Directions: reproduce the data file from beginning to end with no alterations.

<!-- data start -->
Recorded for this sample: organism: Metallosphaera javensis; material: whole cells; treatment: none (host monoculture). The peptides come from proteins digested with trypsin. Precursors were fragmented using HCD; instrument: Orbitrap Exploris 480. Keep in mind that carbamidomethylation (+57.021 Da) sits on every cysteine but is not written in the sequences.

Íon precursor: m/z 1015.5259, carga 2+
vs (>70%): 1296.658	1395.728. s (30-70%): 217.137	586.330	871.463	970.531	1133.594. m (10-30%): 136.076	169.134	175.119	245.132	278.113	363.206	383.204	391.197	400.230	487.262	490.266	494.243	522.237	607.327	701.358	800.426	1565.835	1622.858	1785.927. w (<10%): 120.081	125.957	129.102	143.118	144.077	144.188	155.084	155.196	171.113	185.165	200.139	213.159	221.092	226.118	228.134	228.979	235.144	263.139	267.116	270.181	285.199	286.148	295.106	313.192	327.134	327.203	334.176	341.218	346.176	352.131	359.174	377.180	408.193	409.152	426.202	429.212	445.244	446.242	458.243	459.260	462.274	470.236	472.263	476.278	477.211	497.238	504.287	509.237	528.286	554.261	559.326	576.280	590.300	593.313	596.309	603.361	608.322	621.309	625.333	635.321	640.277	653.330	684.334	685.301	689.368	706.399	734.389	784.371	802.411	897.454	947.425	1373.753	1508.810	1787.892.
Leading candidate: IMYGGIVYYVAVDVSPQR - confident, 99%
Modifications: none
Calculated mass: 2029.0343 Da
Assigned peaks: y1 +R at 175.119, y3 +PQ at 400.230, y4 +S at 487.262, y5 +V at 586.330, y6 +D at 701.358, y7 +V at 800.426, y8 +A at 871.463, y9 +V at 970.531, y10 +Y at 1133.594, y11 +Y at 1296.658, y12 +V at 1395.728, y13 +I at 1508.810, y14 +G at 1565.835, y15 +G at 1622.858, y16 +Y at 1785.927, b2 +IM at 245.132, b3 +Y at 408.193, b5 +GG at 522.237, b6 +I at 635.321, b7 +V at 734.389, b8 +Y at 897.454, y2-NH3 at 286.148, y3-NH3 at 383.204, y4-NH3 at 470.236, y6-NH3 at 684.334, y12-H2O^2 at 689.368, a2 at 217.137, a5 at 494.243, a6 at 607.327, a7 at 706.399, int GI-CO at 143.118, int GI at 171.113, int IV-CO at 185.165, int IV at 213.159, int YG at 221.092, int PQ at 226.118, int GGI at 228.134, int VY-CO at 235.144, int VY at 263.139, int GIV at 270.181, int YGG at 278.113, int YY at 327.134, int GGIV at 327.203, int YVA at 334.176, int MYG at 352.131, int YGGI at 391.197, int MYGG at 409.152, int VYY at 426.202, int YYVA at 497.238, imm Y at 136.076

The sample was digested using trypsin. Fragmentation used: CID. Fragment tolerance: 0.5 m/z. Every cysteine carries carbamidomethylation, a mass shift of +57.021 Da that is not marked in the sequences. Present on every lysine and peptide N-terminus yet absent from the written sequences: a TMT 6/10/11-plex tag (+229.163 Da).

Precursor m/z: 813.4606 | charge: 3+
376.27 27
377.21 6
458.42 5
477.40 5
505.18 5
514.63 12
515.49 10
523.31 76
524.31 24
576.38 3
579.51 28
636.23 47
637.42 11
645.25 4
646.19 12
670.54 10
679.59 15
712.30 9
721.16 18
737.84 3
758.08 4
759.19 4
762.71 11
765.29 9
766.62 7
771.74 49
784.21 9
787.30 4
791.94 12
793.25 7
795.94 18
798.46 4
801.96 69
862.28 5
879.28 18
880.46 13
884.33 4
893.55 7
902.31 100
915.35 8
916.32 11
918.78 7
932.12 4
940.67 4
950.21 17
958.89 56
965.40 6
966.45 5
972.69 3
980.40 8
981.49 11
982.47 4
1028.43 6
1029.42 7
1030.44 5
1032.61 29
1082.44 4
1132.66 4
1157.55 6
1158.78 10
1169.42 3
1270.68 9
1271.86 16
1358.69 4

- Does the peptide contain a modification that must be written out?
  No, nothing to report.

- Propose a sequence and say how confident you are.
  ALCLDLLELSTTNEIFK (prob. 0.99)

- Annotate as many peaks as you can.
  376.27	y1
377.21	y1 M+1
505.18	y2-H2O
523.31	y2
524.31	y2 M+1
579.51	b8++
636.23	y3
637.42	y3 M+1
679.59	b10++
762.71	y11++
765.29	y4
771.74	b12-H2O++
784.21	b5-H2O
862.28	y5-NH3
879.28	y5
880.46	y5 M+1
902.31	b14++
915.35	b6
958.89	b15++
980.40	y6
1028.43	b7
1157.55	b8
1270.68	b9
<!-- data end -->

Recorded for this sample: organism: Metallosphaera javensis; material: whole cells; treatment: none (host monoculture). The peptides come from proteins digested with trypsin. Precursors were fragmented using HCD; instrument: Orbitrap Exploris 480. Keep in mind that carbamidomethylation (+57.021 Da) sits on every cysteine but is not written in the sequences.

Íon precursor: m/z 1015.5259, carga 2+
vs (>70%): 1296.658	1395.728. s (30-70%): 217.137	586.330	871.463	970.531	1133.594. m (10-30%): 136.076	169.134	175.119	245.132	278.113	363.206	383.204	391.197	400.230	487.262	490.266	494.243	522.237	607.327	701.358	800.426	1565.835	1622.858	1785.927. w (<10%): 120.081	125.957	129.102	143.118	144.077	144.188	155.084	155.196	171.113	185.165	200.139	213.159	221.092	226.118	228.134	228.979	235.144	263.139	267.116	270.181	285.199	286.148	295.106	313.192	327.134	327.203	334.176	341.218	346.176	352.131	359.174	377.180	408.193	409.152	426.202	429.212	445.244	446.242	458.243	459.260	462.274	470.236	472.263	476.278	477.211	497.238	504.287	509.237	528.286	554.261	559.326	576.280	590.300	593.313	596.309	603.361	608.322	621.309	625.333	635.321	640.277	653.330	684.334	685.301	689.368	706.399	734.389	784.371	802.411	897.454	947.425	1373.753	1508.810	1787.892.
Leading candidate: IMYGGIVYYVAVDVSPQR - confident, 99%
Modifications: none
Calculated mass: 2029.0343 Da
Assigned peaks: y1 +R at 175.119, y3 +PQ at 400.230, y4 +S at 487.262, y5 +V at 586.330, y6 +D at 701.358, y7 +V at 800.426, y8 +A at 871.463, y9 +V at 970.531, y10 +Y at 1133.594, y11 +Y at 1296.658, y12 +V at 1395.728, y13 +I at 1508.810, y14 +G at 1565.835, y15 +G at 1622.858, y16 +Y at 1785.927, b2 +IM at 245.132, b3 +Y at 408.193, b5 +GG at 522.237, b6 +I at 635.321, b7 +V at 734.389, b8 +Y at 897.454, y2-NH3 at 286.148, y3-NH3 at 383.204, y4-NH3 at 470.236, y6-NH3 at 684.334, y12-H2O^2 at 689.368, a2 at 217.137, a5 at 494.243, a6 at 607.327, a7 at 706.399, int GI-CO at 143.118, int GI at 171.113, int IV-CO at 185.165, int IV at 213.159, int YG at 221.092, int PQ at 226.118, int GGI at 228.134, int VY-CO at 235.144, int VY at 263.139, int GIV at 270.181, int YGG at 278.113, int YY at 327.134, int GGIV at 327.203, int YVA at 334.176, int MYG at 352.131, int YGGI at 391.197, int MYGG at 409.152, int VYY at 426.202, int YYVA at 497.238, imm Y at 136.076

The sample was digested using trypsin. Fragmentation used: CID. Fragment tolerance: 0.5 m/z. Every cysteine carries carbamidomethylation, a mass shift of +57.021 Da that is not marked in the sequences. Present on every lysine and peptide N-terminus yet absent from the written sequences: a TMT 6/10/11-plex tag (+229.163 Da).

Precursor m/z: 813.4606 | charge: 3+
376.27 27
377.21 6
458.42 5
477.40 5
505.18 5
514.63 12
515.49 10
523.31 76
524.31 24
576.38 3
579.51 28
636.23 47
637.42 11
645.25 4
646.19 12
670.54 10
679.59 15
712.30 9
721.16 18
737.84 3
758.08 4
759.19 4
762.71 11
765.29 9
766.62 7
771.74 49
784.21 9
787.30 4
791.94 12
793.25 7
795.94 18
798.46 4
801.96 69
862.28 5
879.28 18
880.46 13
884.33 4
893.55 7
902.31 100
915.35 8
916.32 11
918.78 7
932.12 4
940.67 4
950.21 17
958.89 56
965.40 6
966.45 5
972.69 3
980.40 8
981.49 11
982.47 4
1028.43 6
1029.42 7
1030.44 5
1032.61 29
1082.44 4
1132.66 4
1157.55 6
1158.78 10
1169.42 3
1270.68 9
1271.86 16
1358.69 4

- Does the peptide contain a modification that must be written out?
  No, nothing to report.

- Propose a sequence and say how confident you are.
  ALCLDLLELSTTNEIFK (prob. 0.99)

- Annotate as many peaks as you can.
  376.27	y1
377.21	y1 M+1
505.18	y2-H2O
523.31	y2
524.31	y2 M+1
579.51	b8++
636.23	y3
637.42	y3 M+1
679.59	b10++
762.71	y11++
765.29	y4
771.74	b12-H2O++
784.21	b5-H2O
862.28	y5-NH3
879.28	y5
880.46	y5 M+1
902.31	b14++
915.35	b6
958.89	b15++
980.40	y6
1028.43	b7
1157.55	b8
1270.68	b9